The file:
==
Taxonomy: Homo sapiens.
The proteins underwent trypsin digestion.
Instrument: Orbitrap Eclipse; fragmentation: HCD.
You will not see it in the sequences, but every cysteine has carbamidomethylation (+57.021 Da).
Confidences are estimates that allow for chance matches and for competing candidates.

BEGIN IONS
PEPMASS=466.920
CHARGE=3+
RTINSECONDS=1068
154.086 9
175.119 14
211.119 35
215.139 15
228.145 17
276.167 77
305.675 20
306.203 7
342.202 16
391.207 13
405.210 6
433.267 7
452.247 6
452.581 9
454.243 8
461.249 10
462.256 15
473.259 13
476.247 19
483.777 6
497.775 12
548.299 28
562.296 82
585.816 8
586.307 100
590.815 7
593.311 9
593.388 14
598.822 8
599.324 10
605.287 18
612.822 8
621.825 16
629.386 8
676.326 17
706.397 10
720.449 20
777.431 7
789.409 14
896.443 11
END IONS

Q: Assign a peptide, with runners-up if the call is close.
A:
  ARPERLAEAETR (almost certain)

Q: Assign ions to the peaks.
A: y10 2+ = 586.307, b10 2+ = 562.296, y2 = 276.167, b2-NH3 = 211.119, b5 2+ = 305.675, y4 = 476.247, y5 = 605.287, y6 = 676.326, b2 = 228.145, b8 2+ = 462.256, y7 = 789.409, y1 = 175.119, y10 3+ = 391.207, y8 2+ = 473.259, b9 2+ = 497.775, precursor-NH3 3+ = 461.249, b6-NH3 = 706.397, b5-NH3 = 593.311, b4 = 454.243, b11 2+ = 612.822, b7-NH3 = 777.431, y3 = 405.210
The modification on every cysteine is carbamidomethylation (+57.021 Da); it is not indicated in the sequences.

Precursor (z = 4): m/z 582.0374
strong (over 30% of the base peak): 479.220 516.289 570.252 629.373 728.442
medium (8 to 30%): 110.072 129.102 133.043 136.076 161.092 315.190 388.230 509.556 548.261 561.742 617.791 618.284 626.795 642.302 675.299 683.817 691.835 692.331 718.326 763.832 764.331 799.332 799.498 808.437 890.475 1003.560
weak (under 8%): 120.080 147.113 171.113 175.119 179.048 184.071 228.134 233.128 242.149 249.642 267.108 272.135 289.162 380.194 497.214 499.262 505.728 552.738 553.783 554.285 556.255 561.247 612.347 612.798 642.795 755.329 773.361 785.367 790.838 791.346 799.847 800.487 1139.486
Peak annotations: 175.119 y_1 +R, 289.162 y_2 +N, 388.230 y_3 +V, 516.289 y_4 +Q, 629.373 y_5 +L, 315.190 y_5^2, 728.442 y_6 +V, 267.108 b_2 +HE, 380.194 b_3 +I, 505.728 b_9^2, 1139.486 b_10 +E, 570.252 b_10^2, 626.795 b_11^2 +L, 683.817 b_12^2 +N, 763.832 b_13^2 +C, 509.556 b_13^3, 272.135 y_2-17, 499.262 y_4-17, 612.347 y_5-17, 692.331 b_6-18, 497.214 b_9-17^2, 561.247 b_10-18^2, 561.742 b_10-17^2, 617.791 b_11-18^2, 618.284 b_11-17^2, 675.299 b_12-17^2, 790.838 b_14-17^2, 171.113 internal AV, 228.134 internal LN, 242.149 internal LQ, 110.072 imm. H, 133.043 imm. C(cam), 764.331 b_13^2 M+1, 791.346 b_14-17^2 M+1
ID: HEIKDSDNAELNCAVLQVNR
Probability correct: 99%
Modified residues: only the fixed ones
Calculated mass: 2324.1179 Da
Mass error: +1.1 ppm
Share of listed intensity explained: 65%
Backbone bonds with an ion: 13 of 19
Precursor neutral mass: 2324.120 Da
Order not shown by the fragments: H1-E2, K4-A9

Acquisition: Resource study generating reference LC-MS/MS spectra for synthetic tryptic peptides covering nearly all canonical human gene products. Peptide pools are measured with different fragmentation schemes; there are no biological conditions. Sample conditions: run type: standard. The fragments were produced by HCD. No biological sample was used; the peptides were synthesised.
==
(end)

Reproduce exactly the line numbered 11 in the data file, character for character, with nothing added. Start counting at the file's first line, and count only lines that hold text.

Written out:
175.119 14